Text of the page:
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Campaigners may lose fight for tragic Joe’s crossing in Westcliff
INSTALLING a new crossing at the spot where a six-year-old boy was killed could make the road more dangerous, council bosses have claimed.
Breaking their silence for the first time since Joseph Ball died last year, highways experts at Southend Council warned a campaign to improve safety could actually have the opposite effect.
Joseph was killed when he was struck by a biker as he crossed London Road, Westcliff, in October.
The tragedy prompted more than 10,000 people to sign a petition calling for improvements.
But Andrew Lewis, the council’s corporate director for enterprise, tourism and the environment, said bosses thought it would make the situation worse.
He said: “It can be the case that incredibly well-intentioned initiatives actually have unintended consequences. That is clearly the last thing we want to do.
“With that in mind, we have set out all the options available to councillors so they can make a reasoned decision.”
In the wake of Joseph’s death, council chiefs promised a full investigation into whether additional safety measures were needed at the accident site.
Their new report, which will be discussed by councillors next week, is the culmination of that process.
Although no firm recommendations are made in the document, bosses set out the case against a new crossing.
Statistics show that, on average, crossings generate nearly one incident every year as drivers try to beat traffic lights and pedestrians become careless.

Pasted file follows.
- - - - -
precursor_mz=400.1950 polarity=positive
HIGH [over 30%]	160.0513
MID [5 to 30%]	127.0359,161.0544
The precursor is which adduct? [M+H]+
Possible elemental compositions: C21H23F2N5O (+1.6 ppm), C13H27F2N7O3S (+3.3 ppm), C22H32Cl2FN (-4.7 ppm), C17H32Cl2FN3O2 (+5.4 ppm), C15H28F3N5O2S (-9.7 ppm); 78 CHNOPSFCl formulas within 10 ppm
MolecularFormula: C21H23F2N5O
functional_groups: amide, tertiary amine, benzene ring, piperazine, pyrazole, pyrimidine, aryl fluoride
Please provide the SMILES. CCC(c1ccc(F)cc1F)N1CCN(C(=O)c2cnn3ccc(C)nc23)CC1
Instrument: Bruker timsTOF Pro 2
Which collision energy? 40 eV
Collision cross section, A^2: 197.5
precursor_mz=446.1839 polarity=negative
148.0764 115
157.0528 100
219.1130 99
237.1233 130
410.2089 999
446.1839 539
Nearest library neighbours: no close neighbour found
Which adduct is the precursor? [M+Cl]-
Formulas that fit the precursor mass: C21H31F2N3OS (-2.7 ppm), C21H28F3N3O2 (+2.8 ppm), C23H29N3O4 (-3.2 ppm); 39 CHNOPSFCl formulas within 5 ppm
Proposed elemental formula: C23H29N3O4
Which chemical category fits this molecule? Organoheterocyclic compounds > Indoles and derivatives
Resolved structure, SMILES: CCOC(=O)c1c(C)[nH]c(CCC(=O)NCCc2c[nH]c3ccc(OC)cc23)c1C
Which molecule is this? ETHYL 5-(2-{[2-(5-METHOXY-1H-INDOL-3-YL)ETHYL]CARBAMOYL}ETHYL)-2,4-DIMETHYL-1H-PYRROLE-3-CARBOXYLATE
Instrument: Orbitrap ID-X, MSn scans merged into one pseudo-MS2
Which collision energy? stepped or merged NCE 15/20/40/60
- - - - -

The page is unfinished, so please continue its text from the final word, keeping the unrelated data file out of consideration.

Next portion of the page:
That means, unless a targeted site already has a serious history of problems, it theoretically increases the chances of an accident if a crossing is installed.
At the spot where Joseph died, near the junction with Balmoral Road, there have only been five other incidents in the past few years.
Other options put forward by council chiefs include holding special classes with pupils at Joseph’s primary school, Milton Hall, to teach them about road safety, and installing fresh safety signs in London Road.
However, even with such measures, Tony Cox, the Tory councillor responsible for transport, pointed out Joseph could still have died.
He said: “We have to remember this tragedy was caused by a man who was speeding, unlicensed and should not have been on the road.
“Nothing we do can mitigate for that.
“However, I want to emphasise the emotions officers have been through when dealing with this case.
“This has not been easy for anyone, and no decision has been taken lightly.”